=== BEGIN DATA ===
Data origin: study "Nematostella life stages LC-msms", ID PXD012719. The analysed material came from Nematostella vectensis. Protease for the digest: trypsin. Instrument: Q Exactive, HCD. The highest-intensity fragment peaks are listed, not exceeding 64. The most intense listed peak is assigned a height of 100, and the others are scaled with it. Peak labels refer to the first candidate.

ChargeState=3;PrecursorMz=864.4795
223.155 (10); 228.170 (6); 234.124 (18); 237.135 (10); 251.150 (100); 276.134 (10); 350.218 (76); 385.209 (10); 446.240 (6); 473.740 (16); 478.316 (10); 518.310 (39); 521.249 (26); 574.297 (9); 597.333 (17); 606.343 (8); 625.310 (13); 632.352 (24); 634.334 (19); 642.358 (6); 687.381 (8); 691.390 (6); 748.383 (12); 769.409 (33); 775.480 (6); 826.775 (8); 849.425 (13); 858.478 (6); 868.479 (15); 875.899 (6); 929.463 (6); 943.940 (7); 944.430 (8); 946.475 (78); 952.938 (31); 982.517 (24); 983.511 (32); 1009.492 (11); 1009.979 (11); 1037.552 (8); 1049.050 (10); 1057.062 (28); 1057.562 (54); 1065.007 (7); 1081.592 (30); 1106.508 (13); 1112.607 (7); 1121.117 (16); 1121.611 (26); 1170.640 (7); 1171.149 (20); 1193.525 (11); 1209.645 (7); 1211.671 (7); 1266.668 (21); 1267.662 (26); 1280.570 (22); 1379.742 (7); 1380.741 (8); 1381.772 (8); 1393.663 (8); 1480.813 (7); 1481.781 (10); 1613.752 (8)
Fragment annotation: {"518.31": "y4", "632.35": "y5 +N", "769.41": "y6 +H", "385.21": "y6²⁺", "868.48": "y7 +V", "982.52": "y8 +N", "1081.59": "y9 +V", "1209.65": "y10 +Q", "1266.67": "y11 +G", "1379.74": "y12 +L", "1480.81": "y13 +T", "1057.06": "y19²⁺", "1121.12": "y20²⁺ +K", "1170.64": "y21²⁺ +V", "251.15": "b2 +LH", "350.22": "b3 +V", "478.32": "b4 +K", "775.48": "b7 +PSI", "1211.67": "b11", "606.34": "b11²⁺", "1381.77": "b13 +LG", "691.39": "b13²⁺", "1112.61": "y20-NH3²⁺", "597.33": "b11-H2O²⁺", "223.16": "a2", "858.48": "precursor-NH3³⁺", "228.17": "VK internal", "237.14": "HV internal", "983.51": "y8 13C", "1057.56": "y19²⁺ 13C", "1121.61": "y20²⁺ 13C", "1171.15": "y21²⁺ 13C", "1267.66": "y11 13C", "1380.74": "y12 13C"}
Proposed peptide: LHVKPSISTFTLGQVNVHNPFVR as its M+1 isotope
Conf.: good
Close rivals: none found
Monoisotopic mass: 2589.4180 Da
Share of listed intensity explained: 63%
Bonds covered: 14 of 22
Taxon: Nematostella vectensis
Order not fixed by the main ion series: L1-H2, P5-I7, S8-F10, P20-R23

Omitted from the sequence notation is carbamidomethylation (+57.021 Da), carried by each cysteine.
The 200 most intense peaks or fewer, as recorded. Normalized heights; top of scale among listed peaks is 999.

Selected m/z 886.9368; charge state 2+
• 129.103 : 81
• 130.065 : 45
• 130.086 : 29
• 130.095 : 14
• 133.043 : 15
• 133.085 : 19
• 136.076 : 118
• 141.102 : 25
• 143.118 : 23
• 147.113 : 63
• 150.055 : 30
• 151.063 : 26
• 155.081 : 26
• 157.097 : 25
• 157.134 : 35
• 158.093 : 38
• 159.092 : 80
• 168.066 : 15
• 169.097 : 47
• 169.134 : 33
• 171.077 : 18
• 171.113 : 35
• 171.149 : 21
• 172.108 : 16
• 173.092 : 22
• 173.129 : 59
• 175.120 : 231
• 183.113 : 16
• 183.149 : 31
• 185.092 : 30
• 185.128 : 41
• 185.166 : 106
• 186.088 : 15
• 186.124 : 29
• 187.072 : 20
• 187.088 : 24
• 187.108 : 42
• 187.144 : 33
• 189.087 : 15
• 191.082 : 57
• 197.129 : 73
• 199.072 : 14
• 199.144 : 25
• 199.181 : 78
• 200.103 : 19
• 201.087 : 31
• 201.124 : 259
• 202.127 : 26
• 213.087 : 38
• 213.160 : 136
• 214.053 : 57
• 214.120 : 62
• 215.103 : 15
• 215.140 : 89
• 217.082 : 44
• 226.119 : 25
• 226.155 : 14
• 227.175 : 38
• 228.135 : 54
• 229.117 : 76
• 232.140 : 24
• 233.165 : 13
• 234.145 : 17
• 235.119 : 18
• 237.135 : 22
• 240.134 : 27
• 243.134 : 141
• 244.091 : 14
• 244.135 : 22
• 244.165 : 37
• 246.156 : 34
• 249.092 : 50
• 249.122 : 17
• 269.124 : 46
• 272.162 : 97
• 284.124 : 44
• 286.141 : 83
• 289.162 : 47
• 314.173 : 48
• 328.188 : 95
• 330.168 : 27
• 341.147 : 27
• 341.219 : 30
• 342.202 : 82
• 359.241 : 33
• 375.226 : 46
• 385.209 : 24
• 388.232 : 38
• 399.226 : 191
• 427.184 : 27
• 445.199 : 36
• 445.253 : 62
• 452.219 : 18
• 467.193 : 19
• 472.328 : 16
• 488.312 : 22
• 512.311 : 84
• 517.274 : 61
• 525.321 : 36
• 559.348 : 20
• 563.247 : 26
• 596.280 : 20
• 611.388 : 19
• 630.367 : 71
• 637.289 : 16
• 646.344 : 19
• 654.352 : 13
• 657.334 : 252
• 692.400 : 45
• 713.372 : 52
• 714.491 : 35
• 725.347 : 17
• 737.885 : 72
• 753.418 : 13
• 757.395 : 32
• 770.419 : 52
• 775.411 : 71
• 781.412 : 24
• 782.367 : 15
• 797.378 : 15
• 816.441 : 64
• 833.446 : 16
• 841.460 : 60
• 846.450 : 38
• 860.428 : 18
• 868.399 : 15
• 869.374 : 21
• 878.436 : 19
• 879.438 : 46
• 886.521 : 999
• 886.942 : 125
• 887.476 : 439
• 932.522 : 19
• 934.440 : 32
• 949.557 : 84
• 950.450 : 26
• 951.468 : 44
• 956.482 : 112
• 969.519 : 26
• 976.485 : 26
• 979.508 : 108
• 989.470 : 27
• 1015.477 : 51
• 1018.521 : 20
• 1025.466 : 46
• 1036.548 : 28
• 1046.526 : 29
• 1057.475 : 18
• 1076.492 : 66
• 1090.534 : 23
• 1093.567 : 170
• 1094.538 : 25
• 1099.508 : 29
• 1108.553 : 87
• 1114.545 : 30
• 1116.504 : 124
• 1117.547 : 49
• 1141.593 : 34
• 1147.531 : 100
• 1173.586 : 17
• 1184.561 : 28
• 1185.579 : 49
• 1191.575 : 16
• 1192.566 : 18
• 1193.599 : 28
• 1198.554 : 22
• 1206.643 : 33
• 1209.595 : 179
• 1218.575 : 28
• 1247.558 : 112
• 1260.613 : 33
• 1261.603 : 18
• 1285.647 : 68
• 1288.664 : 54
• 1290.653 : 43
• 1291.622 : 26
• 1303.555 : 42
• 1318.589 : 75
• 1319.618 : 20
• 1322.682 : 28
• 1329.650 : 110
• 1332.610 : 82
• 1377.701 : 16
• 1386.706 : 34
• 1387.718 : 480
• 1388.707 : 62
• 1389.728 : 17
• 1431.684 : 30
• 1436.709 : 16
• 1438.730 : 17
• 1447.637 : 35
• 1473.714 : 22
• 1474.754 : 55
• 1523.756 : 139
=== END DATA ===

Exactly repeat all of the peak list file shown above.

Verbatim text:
Data origin: study "Nematostella life stages LC-msms", ID PXD012719. The analysed material came from Nematostella vectensis. Protease for the digest: trypsin. Instrument: Q Exactive, HCD. The highest-intensity fragment peaks are listed, not exceeding 64. The most intense listed peak is assigned a height of 100, and the others are scaled with it. Peak labels refer to the first candidate.

ChargeState=3;PrecursorMz=864.4795
223.155 (10); 228.170 (6); 234.124 (18); 237.135 (10); 251.150 (100); 276.134 (10); 350.218 (76); 385.209 (10); 446.240 (6); 473.740 (16); 478.316 (10); 518.310 (39); 521.249 (26); 574.297 (9); 597.333 (17); 606.343 (8); 625.310 (13); 632.352 (24); 634.334 (19); 642.358 (6); 687.381 (8); 691.390 (6); 748.383 (12); 769.409 (33); 775.480 (6); 826.775 (8); 849.425 (13); 858.478 (6); 868.479 (15); 875.899 (6); 929.463 (6); 943.940 (7); 944.430 (8); 946.475 (78); 952.938 (31); 982.517 (24); 983.511 (32); 1009.492 (11); 1009.979 (11); 1037.552 (8); 1049.050 (10); 1057.062 (28); 1057.562 (54); 1065.007 (7); 1081.592 (30); 1106.508 (13); 1112.607 (7); 1121.117 (16); 1121.611 (26); 1170.640 (7); 1171.149 (20); 1193.525 (11); 1209.645 (7); 1211.671 (7); 1266.668 (21); 1267.662 (26); 1280.570 (22); 1379.742 (7); 1380.741 (8); 1381.772 (8); 1393.663 (8); 1480.813 (7); 1481.781 (10); 1613.752 (8)
Fragment annotation: {"518.31": "y4", "632.35": "y5 +N", "769.41": "y6 +H", "385.21": "y6²⁺", "868.48": "y7 +V", "982.52": "y8 +N", "1081.59": "y9 +V", "1209.65": "y10 +Q", "1266.67": "y11 +G", "1379.74": "y12 +L", "1480.81": "y13 +T", "1057.06": "y19²⁺", "1121.12": "y20²⁺ +K", "1170.64": "y21²⁺ +V", "251.15": "b2 +LH", "350.22": "b3 +V", "478.32": "b4 +K", "775.48": "b7 +PSI", "1211.67": "b11", "606.34": "b11²⁺", "1381.77": "b13 +LG", "691.39": "b13²⁺", "1112.61": "y20-NH3²⁺", "597.33": "b11-H2O²⁺", "223.16": "a2", "858.48": "precursor-NH3³⁺", "228.17": "VK internal", "237.14": "HV internal", "983.51": "y8 13C", "1057.56": "y19²⁺ 13C", "1121.61": "y20²⁺ 13C", "1171.15": "y21²⁺ 13C", "1267.66": "y11 13C", "1380.74": "y12 13C"}
Proposed peptide: LHVKPSISTFTLGQVNVHNPFVR as its M+1 isotope
Conf.: good
Close rivals: none found
Monoisotopic mass: 2589.4180 Da
Share of listed intensity explained: 63%
Bonds covered: 14 of 22
Taxon: Nematostella vectensis
Order not fixed by the main ion series: L1-H2, P5-I7, S8-F10, P20-R23

Omitted from the sequence notation is carbamidomethylation (+57.021 Da), carried by each cysteine.
The 200 most intense peaks or fewer, as recorded. Normalized heights; top of scale among listed peaks is 999.

Selected m/z 886.9368; charge state 2+
• 129.103 : 81
• 130.065 : 45
• 130.086 : 29
• 130.095 : 14
• 133.043 : 15
• 133.085 : 19
• 136.076 : 118
• 141.102 : 25
• 143.118 : 23
• 147.113 : 63
• 150.055 : 30
• 151.063 : 26
• 155.081 : 26
• 157.097 : 25
• 157.134 : 35
• 158.093 : 38
• 159.092 : 80
• 168.066 : 15
• 169.097 : 47
• 169.134 : 33
• 171.077 : 18
• 171.113 : 35
• 171.149 : 21
• 172.108 : 16
• 173.092 : 22
• 173.129 : 59
• 175.120 : 231
• 183.113 : 16
• 183.149 : 31
• 185.092 : 30
• 185.128 : 41
• 185.166 : 106
• 186.088 : 15
• 186.124 : 29
• 187.072 : 20
• 187.088 : 24
• 187.108 : 42
• 187.144 : 33
• 189.087 : 15
• 191.082 : 57
• 197.129 : 73
• 199.072 : 14
• 199.144 : 25
• 199.181 : 78
• 200.103 : 19
• 201.087 : 31
• 201.124 : 259
• 202.127 : 26
• 213.087 : 38
• 213.160 : 136
• 214.053 : 57
• 214.120 : 62
• 215.103 : 15
• 215.140 : 89
• 217.082 : 44
• 226.119 : 25
• 226.155 : 14
• 227.175 : 38
• 228.135 : 54
• 229.117 : 76
• 232.140 : 24
• 233.165 : 13
• 234.145 : 17
• 235.119 : 18
• 237.135 : 22
• 240.134 : 27
• 243.134 : 141
• 244.091 : 14
• 244.135 : 22
• 244.165 : 37
• 246.156 : 34
• 249.092 : 50
• 249.122 : 17
• 269.124 : 46
• 272.162 : 97
• 284.124 : 44
• 286.141 : 83
• 289.162 : 47
• 314.173 : 48
• 328.188 : 95
• 330.168 : 27
• 341.147 : 27
• 341.219 : 30
• 342.202 : 82
• 359.241 : 33
• 375.226 : 46
• 385.209 : 24
• 388.232 : 38
• 399.226 : 191
• 427.184 : 27
• 445.199 : 36
• 445.253 : 62
• 452.219 : 18
• 467.193 : 19
• 472.328 : 16
• 488.312 : 22
• 512.311 : 84
• 517.274 : 61
• 525.321 : 36
• 559.348 : 20
• 563.247 : 26
• 596.280 : 20
• 611.388 : 19
• 630.367 : 71
• 637.289 : 16
• 646.344 : 19
• 654.352 : 13
• 657.334 : 252
• 692.400 : 45
• 713.372 : 52
• 714.491 : 35
• 725.347 : 17
• 737.885 : 72
• 753.418 : 13
• 757.395 : 32
• 770.419 : 52
• 775.411 : 71
• 781.412 : 24
• 782.367 : 15
• 797.378 : 15
• 816.441 : 64
• 833.446 : 16
• 841.460 : 60
• 846.450 : 38
• 860.428 : 18
• 868.399 : 15
• 869.374 : 21
• 878.436 : 19
• 879.438 : 46
• 886.521 : 999
• 886.942 : 125
• 887.476 : 439
• 932.522 : 19
• 934.440 : 32
• 949.557 : 84
• 950.450 : 26
• 951.468 : 44
• 956.482 : 112
• 969.519 : 26
• 976.485 : 26
• 979.508 : 108
• 989.470 : 27
• 1015.477 : 51
• 1018.521 : 20
• 1025.466 : 46
• 1036.548 : 28
• 1046.526 : 29
• 1057.475 : 18
• 1076.492 : 66
• 1090.534 : 23
• 1093.567 : 170
• 1094.538 : 25
• 1099.508 : 29
• 1108.553 : 87
• 1114.545 : 30
• 1116.504 : 124
• 1117.547 : 49
• 1141.593 : 34
• 1147.531 : 100
• 1173.586 : 17
• 1184.561 : 28
• 1185.579 : 49
• 1191.575 : 16
• 1192.566 : 18
• 1193.599 : 28
• 1198.554 : 22
• 1206.643 : 33
• 1209.595 : 179
• 1218.575 : 28
• 1247.558 : 112
• 1260.613 : 33
• 1261.603 : 18
• 1285.647 : 68
• 1288.664 : 54
• 1290.653 : 43
• 1291.622 : 26
• 1303.555 : 42
• 1318.589 : 75
• 1319.618 : 20
• 1322.682 : 28
• 1329.650 : 110
• 1332.610 : 82
• 1377.701 : 16
• 1386.706 : 34
• 1387.718 : 480
• 1388.707 : 62
• 1389.728 : 17
• 1431.684 : 30
• 1436.709 : 16
• 1438.730 : 17
• 1447.637 : 35
• 1473.714 : 22
• 1474.754 : 55
• 1523.756 : 139